Let your players carve out a home base in this location, and see the direction the story goes naturally through play. Try not to plan more than a session or two ahead. 

The rest of the world can wait until the players are ready to see it. 


Dungeons and Dragons, The Devil’s Board Game,

The granddaddy of all role playing board games, Dungeons and Dragons is perhaps also the most popular and important RPG in gaming history.  Introduced in 1974, D&D quickly became a hit game among youngsters, teens, and college aged gamers.  By 1980 it was the most popular game board game, with an estimated 3 million players and 750,000 copies being sold annually.  

Like all things new, it wasn’t unusual for D&D to earn the suspicion of older generations.  Many people thought the D&D was a corrupting influence on American youth, blaming the game for moral decline and leading to psychological illness.  Then in 1979 the disappearance of a college student named James Dallas Egbert III fanned the flames into a roaring inferno.

Egbert was a student of Michigan State University, and a troubled teen who was being forced by his overly controlling parents into a career he did not want to pursue.  On the night August 15th, 1979 Egbert disappeared after entering a steam tunnel.  A large search was conducted but the boy was never found.  His parents blamed his disappearance on his favorite game; Dungeons and Dragons, claiming that in a fit of D&D induced mania their son had a psychological break from reality and went off on a real life D&D adventure.  The story made national headlines, and faster than the roll of a dice the evils of D&D spread across the country.  As it turned out Egbert had entered the tunnels to commit suicide, but instead ran away to become an oil worker in Louisiana.  He was discovered several months later and forced to resume his education by his parents. He committed suicide a year later.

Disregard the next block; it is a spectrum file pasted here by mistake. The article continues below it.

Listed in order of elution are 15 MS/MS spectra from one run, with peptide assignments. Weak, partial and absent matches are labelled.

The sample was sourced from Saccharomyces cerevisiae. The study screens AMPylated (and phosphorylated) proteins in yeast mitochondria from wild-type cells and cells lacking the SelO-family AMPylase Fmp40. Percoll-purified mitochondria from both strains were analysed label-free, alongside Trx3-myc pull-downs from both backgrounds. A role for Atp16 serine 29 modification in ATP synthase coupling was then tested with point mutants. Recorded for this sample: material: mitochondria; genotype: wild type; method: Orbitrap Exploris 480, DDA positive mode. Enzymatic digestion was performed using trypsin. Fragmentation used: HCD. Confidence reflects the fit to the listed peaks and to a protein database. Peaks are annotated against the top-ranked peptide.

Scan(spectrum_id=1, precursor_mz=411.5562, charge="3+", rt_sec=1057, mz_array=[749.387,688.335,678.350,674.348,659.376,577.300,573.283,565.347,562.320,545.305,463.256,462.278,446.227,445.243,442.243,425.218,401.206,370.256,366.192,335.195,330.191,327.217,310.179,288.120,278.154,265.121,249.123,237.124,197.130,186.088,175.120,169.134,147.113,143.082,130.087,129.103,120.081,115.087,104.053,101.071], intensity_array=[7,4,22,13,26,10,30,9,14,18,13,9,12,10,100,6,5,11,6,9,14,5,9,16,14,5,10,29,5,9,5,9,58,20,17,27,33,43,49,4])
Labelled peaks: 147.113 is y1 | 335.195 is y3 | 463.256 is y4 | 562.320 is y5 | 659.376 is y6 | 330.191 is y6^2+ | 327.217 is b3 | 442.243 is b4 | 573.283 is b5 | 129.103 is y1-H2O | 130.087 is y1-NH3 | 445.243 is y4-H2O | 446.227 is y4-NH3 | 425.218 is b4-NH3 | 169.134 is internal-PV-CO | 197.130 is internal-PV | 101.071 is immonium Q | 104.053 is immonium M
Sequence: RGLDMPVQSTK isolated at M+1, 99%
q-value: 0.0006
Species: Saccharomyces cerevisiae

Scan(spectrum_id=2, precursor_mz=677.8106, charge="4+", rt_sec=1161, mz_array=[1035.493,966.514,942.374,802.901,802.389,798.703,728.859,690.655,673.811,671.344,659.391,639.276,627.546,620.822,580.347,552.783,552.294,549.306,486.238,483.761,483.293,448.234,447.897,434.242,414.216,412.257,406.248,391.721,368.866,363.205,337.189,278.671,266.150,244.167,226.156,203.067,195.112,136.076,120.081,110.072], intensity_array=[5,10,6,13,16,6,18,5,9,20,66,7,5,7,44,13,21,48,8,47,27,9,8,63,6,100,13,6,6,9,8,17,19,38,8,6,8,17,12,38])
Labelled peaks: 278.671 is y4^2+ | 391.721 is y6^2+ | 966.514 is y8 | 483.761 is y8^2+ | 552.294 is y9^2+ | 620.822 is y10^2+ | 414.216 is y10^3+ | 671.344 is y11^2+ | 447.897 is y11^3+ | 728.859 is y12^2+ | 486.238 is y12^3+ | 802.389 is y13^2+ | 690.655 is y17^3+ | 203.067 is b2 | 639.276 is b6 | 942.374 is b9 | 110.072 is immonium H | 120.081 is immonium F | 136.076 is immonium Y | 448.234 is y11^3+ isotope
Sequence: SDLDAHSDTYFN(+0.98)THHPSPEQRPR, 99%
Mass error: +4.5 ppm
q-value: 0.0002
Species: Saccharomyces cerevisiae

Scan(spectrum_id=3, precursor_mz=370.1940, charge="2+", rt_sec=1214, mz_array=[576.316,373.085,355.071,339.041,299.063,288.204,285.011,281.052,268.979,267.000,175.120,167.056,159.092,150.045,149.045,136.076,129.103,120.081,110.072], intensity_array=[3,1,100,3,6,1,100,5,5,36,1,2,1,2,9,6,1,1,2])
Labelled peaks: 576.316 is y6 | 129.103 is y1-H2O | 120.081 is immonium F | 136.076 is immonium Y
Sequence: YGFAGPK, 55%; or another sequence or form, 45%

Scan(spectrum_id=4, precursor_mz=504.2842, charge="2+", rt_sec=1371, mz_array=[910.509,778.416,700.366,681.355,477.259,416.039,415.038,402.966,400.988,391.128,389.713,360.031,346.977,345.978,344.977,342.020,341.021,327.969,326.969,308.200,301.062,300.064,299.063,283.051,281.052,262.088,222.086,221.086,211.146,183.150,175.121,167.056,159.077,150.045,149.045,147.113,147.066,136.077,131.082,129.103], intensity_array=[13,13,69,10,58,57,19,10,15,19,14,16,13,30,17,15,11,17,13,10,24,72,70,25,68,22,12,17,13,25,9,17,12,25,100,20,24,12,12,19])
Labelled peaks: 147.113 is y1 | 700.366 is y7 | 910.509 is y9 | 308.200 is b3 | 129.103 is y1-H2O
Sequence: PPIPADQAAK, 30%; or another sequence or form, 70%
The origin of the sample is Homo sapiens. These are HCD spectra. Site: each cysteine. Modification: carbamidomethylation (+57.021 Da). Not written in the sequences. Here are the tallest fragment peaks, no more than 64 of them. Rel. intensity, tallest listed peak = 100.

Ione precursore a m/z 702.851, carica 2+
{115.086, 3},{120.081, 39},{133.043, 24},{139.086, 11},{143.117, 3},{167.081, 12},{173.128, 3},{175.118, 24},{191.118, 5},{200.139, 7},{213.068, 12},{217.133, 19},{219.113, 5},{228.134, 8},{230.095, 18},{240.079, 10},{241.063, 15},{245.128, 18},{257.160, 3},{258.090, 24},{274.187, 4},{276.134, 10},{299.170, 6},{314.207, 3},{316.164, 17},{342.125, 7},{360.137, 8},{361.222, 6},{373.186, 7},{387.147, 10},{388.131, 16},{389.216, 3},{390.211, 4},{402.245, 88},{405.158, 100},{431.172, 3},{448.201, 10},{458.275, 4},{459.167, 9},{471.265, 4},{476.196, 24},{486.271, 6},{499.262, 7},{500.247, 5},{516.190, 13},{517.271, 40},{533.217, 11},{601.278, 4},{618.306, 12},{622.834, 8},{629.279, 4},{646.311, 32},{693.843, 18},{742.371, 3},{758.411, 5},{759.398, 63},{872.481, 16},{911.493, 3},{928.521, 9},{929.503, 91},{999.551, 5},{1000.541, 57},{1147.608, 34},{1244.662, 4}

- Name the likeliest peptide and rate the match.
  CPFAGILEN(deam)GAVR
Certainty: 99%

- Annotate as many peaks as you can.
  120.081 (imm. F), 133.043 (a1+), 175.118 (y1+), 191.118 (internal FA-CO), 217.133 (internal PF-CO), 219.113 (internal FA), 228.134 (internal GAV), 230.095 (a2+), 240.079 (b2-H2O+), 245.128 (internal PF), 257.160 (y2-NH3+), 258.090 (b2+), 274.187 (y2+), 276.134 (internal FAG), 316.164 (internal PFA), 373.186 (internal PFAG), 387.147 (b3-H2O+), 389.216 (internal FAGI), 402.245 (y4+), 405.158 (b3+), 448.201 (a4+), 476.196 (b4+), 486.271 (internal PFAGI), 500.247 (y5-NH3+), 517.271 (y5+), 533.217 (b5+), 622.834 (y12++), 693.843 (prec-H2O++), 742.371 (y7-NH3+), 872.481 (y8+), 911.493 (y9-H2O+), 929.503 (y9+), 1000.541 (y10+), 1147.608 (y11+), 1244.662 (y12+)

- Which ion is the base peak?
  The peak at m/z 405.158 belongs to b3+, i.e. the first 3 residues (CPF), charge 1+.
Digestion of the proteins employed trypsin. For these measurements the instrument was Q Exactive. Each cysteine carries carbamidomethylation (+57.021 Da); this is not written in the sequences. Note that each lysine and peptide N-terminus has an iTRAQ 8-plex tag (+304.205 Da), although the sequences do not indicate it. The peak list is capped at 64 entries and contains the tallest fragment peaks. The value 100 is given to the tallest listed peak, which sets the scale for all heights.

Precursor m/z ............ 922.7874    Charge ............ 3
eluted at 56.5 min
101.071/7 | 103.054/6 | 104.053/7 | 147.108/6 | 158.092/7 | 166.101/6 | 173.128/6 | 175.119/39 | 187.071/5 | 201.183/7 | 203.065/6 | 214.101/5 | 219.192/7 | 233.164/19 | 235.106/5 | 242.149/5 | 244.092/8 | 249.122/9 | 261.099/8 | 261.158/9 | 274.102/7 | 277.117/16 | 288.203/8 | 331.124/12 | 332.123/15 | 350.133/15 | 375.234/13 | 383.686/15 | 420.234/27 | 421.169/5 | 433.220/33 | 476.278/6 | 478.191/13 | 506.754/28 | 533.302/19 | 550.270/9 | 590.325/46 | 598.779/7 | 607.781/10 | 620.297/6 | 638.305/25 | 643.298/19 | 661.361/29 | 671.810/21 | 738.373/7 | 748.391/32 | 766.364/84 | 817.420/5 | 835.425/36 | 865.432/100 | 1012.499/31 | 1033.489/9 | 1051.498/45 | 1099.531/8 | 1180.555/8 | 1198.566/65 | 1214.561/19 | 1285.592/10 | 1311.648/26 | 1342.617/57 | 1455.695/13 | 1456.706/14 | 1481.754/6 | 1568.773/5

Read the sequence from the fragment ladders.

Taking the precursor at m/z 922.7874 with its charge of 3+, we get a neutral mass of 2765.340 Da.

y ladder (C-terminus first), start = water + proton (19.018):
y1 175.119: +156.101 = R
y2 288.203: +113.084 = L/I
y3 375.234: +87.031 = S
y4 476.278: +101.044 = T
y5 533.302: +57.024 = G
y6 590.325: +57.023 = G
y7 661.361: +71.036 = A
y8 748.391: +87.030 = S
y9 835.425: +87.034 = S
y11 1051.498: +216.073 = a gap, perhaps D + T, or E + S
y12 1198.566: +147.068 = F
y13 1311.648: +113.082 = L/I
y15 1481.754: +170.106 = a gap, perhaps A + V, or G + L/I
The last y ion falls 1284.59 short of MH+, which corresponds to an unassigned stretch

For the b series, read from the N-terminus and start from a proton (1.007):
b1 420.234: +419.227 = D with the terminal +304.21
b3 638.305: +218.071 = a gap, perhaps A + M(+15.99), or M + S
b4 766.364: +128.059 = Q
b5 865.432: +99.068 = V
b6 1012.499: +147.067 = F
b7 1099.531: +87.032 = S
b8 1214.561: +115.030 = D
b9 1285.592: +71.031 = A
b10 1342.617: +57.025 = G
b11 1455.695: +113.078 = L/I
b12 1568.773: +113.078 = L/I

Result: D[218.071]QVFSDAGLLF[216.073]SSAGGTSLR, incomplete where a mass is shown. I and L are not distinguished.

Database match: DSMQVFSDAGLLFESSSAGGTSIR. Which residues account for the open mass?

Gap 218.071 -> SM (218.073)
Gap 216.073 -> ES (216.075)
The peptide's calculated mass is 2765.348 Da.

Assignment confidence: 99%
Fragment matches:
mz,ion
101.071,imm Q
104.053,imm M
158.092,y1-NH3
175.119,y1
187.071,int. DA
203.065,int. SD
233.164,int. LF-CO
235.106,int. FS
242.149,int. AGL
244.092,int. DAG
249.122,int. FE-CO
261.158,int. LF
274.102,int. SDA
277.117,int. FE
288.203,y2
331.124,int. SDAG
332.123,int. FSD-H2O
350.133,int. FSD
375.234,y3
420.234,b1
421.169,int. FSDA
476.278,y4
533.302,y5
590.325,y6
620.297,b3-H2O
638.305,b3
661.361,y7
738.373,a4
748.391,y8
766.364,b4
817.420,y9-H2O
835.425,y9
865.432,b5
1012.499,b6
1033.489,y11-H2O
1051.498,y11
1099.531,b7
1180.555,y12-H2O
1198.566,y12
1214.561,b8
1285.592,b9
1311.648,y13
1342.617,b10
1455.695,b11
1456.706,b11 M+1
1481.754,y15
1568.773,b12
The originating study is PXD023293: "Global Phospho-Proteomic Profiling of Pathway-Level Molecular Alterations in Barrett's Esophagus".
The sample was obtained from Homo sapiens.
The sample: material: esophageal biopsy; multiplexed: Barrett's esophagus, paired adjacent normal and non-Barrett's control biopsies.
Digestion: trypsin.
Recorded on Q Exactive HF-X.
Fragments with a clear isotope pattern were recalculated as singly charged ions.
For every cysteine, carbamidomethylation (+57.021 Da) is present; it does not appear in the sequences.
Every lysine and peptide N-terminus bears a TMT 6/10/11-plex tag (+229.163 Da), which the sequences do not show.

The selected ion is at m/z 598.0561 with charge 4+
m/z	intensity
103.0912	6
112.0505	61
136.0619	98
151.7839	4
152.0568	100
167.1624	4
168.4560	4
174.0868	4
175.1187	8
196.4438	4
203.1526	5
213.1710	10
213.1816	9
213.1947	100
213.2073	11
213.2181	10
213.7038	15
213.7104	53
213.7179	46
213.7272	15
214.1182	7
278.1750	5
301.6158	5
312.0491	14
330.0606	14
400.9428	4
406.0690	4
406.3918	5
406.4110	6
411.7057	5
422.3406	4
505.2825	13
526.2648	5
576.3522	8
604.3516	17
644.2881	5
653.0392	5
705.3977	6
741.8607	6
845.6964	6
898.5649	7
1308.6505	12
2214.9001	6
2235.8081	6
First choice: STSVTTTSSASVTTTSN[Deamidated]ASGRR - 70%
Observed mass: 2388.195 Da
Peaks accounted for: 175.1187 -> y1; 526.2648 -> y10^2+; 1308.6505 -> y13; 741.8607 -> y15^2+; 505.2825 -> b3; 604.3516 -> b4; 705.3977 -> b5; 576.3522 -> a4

The truth behind Egbert’s disappearance did little to stem the tide of anti-D&D sentiment, especially when the cause was taken up by the growing Christian Conservative movement.  Soon preachers and televangelists such as Billy Graham, Pat Robertson, Oral Roberts, and Jerry Falwell were railing against the board game at the pulpit.  Fundamentalist Christians accused the game of having satanic influence, encouraging occultism, black magic, and witchcraft.  Christian groups decried the game as an instrument of the devil and a propagator of evil among the nation’s youth, causing murder and suicide. 

Reaction against D&D was far from rational.  Christian Groups often successfully pressured schools and colleges into banning the game. A few successful groups even convinced local government officials to adopt ordinances forbidding the game within their boroughs or towns.  Inspired by MADD (Mothers Against Drunk Driving), a woman named Patricia Pulling founded BADD (Bothered By Dungeons & Dragons) with the aim of banning the board game everywhere, and if that couldn’t be done, then suing the game into bankruptcy.  Other groups raised money from donors, bought as many D&D sets with it as possible, and destroyed them in large bonfires.